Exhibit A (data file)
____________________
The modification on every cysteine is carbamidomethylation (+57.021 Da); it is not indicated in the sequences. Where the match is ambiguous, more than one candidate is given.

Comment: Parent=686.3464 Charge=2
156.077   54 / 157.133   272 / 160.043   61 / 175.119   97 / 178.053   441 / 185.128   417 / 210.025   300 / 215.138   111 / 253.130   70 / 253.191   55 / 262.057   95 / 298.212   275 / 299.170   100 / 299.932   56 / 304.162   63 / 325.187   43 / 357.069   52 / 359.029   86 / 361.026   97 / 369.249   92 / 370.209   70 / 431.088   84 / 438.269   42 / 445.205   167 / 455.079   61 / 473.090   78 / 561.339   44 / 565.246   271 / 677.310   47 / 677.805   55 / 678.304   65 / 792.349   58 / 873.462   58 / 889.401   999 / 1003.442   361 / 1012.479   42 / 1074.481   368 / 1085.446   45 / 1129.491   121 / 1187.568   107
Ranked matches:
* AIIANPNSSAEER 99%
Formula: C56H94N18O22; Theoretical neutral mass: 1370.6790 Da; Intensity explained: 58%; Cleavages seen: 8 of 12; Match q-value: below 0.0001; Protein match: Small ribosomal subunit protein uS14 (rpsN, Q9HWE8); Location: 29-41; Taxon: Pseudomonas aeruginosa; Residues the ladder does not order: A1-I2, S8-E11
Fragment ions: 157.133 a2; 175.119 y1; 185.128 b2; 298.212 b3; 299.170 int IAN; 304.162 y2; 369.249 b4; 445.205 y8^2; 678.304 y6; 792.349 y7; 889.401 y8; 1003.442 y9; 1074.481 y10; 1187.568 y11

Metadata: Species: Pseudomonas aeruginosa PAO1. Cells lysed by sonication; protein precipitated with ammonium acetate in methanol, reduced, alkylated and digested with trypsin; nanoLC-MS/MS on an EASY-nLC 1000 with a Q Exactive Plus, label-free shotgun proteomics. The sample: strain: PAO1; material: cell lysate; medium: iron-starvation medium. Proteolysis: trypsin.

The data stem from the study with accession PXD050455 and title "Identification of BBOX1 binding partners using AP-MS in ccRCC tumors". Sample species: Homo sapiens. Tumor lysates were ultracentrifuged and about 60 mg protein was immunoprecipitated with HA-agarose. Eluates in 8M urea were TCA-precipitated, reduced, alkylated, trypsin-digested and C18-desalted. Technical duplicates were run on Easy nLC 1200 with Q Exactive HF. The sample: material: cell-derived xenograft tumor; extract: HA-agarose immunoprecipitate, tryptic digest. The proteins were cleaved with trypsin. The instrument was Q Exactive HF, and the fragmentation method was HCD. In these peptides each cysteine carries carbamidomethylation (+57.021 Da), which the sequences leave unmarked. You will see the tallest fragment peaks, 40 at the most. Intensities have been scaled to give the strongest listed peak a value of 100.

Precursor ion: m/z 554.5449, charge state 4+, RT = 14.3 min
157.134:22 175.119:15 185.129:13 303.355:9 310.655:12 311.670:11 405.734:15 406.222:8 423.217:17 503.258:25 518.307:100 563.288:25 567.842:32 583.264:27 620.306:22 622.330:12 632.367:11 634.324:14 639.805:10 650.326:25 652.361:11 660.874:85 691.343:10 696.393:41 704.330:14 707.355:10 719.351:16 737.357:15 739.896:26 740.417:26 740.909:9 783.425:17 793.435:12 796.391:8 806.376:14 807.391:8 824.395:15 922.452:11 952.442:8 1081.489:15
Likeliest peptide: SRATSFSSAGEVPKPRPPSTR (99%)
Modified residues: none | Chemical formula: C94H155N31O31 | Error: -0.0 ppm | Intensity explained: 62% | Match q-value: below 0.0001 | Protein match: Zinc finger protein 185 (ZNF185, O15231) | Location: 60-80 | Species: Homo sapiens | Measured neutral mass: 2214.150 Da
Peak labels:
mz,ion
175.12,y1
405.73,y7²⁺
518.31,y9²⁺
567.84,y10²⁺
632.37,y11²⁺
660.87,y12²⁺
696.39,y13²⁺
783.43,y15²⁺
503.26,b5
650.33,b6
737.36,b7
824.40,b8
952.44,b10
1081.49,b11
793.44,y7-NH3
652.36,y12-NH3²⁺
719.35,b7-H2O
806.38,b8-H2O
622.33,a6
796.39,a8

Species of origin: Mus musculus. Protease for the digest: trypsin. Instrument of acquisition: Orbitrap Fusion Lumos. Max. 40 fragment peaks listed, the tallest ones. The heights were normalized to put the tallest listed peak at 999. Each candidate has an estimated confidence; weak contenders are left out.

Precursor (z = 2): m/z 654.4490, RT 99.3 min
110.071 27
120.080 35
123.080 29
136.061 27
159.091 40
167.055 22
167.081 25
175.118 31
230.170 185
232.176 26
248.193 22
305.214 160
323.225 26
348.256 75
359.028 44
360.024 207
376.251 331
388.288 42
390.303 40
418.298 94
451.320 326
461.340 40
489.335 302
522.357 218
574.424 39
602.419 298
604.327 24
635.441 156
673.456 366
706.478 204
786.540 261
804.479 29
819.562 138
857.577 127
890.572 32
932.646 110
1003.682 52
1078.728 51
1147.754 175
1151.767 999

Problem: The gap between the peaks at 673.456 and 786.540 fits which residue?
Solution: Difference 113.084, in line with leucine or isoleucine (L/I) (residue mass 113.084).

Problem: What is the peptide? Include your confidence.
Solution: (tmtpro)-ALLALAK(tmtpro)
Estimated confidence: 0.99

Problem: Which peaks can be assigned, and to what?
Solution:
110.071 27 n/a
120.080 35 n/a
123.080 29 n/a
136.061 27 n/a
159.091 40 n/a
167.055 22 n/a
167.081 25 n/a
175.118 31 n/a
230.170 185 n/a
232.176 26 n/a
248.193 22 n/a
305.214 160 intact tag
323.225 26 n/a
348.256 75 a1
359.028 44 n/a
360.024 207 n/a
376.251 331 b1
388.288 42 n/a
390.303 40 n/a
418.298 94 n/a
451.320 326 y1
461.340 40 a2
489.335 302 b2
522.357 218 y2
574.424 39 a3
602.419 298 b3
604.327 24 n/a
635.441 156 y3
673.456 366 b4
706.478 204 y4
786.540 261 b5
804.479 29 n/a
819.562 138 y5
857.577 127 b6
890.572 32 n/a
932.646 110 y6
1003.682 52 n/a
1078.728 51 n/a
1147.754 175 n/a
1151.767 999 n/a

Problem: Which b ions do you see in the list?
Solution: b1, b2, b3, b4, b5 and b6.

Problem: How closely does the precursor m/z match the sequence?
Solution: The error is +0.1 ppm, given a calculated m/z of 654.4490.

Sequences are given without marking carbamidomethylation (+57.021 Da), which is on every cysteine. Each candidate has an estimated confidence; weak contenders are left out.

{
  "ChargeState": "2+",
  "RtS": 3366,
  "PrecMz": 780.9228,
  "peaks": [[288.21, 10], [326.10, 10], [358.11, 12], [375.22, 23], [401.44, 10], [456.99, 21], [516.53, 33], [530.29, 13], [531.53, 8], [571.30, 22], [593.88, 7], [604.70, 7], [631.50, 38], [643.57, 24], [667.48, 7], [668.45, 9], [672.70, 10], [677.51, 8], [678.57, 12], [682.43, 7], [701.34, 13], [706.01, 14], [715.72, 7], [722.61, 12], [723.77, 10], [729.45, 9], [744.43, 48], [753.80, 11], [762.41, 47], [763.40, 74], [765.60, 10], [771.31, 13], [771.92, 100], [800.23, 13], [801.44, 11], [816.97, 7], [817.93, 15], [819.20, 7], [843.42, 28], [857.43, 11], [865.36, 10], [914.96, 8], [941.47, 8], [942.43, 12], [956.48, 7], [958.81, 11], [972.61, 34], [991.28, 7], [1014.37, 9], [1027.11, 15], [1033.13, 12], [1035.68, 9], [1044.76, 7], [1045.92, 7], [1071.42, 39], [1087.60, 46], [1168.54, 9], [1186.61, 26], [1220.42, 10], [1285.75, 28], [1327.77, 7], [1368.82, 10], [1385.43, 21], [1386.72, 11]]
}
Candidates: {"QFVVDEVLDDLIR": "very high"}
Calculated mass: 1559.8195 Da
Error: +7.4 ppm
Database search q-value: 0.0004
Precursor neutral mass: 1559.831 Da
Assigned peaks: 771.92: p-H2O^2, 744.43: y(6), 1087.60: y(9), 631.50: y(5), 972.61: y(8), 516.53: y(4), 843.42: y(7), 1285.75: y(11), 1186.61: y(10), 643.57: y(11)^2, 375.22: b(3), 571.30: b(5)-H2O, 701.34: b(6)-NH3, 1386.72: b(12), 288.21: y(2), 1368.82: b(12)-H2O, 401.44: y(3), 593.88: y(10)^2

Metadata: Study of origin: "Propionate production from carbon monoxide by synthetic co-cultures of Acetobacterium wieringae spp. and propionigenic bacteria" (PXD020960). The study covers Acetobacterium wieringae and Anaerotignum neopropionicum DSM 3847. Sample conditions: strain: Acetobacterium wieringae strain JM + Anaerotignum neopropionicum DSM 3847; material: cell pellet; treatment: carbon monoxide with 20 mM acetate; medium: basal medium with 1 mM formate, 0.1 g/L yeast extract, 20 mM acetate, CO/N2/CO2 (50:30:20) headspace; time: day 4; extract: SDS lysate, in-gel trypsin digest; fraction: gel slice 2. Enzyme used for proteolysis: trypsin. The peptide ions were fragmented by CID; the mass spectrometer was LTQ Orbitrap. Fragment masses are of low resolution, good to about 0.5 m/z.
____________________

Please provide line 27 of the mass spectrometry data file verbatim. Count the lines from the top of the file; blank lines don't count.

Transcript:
824.40,b8